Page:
This post will actually be pretty short. Ubiquiti won…

Joking it won’t be that short. I am going to give you more than just that. To me choosing between different vendors is actually pretty hard. First you need to see what each can do, you find features you love or hate in each one. Out of the features you love how much do they cost, and can you afford them or is the feature worth the value at all. Of the features you hate can you turn them off or do you just have to learn to live with them. It’s hard and is not something that can be easily done.

I am lucky enough to lease my gear, so at least I know that any choices I make will only be around for about three years before I can move onto another.

Now before wireless video broadcasting ( had been in the mix it had been a lot easier to choose which one I felt would work for us. I checked the requirements and pricing and determined which one I thought would be better.

Although with wireless video broadcasting in the mix suddenly I had narrowed down my choices, and I only had 2 left;

  • HP Aruba
  • Cisco
  • Cisco Meraki
  • Aerohive
  • Ubiquiti

Aruba and Ubiquiti were the only two who made it to the final round. Cisco Meraki had been very close to making it but unfortunately, they didn’t make it all the way to the end.

To test between Aruba and Ubiquiti came down to three areas.

  • Feature vs cost
  • Wireless broadcasting performance
  • Support

The rest of this post will cover comparing those three areas and how they went.

Feature vs cost

Aruba; they were the killer in this area. They were feature rich but also cost rich, and while they had a lot of cool parts like ClearPass and AirWave it also had a high cost with it as well. Though as I keep looking I was curious how many of those features I would actually use.

Ubiquiti; surprised me in this area. While they didn’t have features like ClearPass and Airwave they do have impressive features themselves. And the Ubiquiti EDU APs ( is impressive with its built-in speaker that can be used by an iOS or Android app and even with SIP now.

Ubiquiti lacked a physical controller, but it made up for that with all its software being free. Forever. Now while I wouldn’t have the gear forever it was great to know that any features that came out in the future would be free and not cost me anything extra.

NOTE: Aruba did send a technician out who specialises in ClearPass to see if he could get it working with Ubiquiti. And while it wouldn’t work as well as it does with Aruba he could get it working with Ubiquiti, and also told me he was going to go and review Ubiquiti to see if they could make it interact better. To date, I haven’t gone with them but it was interesting to see they were willing to attempt and work on it.

UBNT-Inf-Part1-Figure 1

Figure 1. Ubiquiti and ClearPass, designed by a ClearPass consultant.

Wireless broadcasting performance

I am not going to go into this one in depth. See my previous post about it.

They both passed with flying colours.


Aruba; the Director and I went and meet with Aruba in their Sydney Office and were shown their support model and how we would have a dedicated local support team that could even be onsite in mere hours if we had major issues. In short, it was awesome.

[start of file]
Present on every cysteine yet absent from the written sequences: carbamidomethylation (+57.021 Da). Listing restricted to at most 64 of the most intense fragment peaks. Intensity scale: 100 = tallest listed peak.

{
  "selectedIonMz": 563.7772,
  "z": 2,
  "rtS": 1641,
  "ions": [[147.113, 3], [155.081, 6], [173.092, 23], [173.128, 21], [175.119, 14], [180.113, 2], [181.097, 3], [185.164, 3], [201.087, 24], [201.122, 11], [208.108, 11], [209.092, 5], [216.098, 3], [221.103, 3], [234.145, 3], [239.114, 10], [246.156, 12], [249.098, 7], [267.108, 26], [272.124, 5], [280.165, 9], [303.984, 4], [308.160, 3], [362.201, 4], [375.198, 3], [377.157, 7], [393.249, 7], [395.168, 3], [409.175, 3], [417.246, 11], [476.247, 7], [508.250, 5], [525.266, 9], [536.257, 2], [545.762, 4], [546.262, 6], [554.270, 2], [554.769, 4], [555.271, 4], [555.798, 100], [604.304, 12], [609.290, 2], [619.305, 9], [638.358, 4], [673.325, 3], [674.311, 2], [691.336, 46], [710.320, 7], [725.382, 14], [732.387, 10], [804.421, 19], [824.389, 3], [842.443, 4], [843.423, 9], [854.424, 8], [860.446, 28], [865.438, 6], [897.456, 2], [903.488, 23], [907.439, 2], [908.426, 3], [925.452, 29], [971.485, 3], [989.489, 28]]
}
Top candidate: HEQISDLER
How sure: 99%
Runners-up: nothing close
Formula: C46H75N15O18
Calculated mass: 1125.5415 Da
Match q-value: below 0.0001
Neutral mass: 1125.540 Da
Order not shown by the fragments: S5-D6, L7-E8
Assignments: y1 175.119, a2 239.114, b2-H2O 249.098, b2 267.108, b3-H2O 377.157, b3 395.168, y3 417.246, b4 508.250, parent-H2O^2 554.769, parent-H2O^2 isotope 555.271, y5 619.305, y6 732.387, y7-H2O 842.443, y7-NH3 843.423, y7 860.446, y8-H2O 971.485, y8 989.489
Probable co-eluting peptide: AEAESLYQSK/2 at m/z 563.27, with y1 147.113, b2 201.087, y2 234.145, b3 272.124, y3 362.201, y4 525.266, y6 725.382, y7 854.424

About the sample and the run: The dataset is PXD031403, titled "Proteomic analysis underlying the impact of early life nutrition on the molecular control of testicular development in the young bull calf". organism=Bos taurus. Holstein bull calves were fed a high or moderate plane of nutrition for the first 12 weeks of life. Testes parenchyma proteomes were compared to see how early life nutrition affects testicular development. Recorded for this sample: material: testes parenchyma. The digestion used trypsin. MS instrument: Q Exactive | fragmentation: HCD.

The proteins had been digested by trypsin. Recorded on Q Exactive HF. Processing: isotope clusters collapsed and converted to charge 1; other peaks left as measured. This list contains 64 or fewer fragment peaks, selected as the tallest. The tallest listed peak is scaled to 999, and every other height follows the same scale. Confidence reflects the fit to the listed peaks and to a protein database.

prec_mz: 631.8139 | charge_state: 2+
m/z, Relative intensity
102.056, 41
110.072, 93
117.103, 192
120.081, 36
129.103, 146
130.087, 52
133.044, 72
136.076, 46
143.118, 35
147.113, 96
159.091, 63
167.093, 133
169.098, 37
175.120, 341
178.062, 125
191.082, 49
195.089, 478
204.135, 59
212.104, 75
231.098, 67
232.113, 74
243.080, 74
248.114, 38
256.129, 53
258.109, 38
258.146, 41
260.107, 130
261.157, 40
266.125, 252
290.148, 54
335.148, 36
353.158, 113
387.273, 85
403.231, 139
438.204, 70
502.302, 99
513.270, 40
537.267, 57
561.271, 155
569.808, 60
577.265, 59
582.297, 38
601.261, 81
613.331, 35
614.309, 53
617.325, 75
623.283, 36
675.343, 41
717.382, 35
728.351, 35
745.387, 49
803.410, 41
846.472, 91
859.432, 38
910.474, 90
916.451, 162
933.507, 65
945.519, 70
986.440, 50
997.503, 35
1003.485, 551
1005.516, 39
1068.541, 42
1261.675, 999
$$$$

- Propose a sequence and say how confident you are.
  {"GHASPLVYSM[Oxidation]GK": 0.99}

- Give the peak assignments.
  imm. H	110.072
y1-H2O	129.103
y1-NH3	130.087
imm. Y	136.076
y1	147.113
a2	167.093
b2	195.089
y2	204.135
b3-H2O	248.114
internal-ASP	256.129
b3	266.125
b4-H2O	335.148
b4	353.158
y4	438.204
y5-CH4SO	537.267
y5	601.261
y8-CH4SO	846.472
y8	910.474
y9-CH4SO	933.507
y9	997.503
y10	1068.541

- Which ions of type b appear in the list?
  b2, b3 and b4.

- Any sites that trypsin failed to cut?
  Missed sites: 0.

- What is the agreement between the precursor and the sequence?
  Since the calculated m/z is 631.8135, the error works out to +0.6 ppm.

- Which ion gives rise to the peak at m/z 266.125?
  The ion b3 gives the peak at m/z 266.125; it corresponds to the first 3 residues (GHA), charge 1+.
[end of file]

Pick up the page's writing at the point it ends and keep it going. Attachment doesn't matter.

Ubiquiti; this one was more of a worry, and to be honest was something that made me question whether I was doing the right thing for even considering Ubiquiti. A quick google search showed me posts about how people found they were not getting any support, two things helped me with this.

The first was Leader, a local Ubiquiti support partner they promised to provide me with support if needed but did admit that it wouldn’t be onsite.

UBNT-Inf-Part1-Figure 2bUBNT-Inf-Part1-Figure 2a

Figure 2. Support flyer

Second was history I had had with companies that claim support which then falls through, I had been stuck before when trying to get support for something only to be told there was nothing they could do. And I had seen this in the past with Aruba. In the end the Director and I decided that with the money that we would be saving we could get in wireless expert contractors to help us if we needed major support and Ubiquiti wouldn’t give it.

After reviewing these 3 area’s the Director and I was happy to go with Ubiquiti.

Before we locked in our decision we did a few more things.

We reached out to a consultant we use in Australia from Wireless Edge Networks, he is one of those guys who knows almost everything there is to know about wireless. He has fixed issues for us before and we got him in and ran through our plan of getting Ubiquiti and our rollout including the multiple AP’s pre-room in B Block.

He reviewed our decision and came to a similar conclusion that it should work, and he couldn’t see anything wrong with it. We also scheduled him to come back onsite and conduct and wireless service both on the campus but also B Block. This is where we were planning on putting two AP’s in each room and needed to make sure we didn’t have issues like co-channel interference. I will cover more on this point in a later post. We also had him on call for the first couple of weeks of term in case we ran into any issues.

The next thing we did was speak with the Business Manager, we told him about all our prices and want we recommended. We laid out all the potential issues and all the benefits from going with Ubiquiti as our solution. I can’t stress how important it is to get Executive input, this allowed us to not so much cover our bases but make sure that everyone knew why we were doing something. Not only did it let them know that we were attempting to save a lot of money, but that the down side to this is that we could have some potential issues. And that if those issues arose the Executive would understand why they might exist.

The next UBNT Infrastructure post will review whether we use UniFi switching or EdgeSwitch.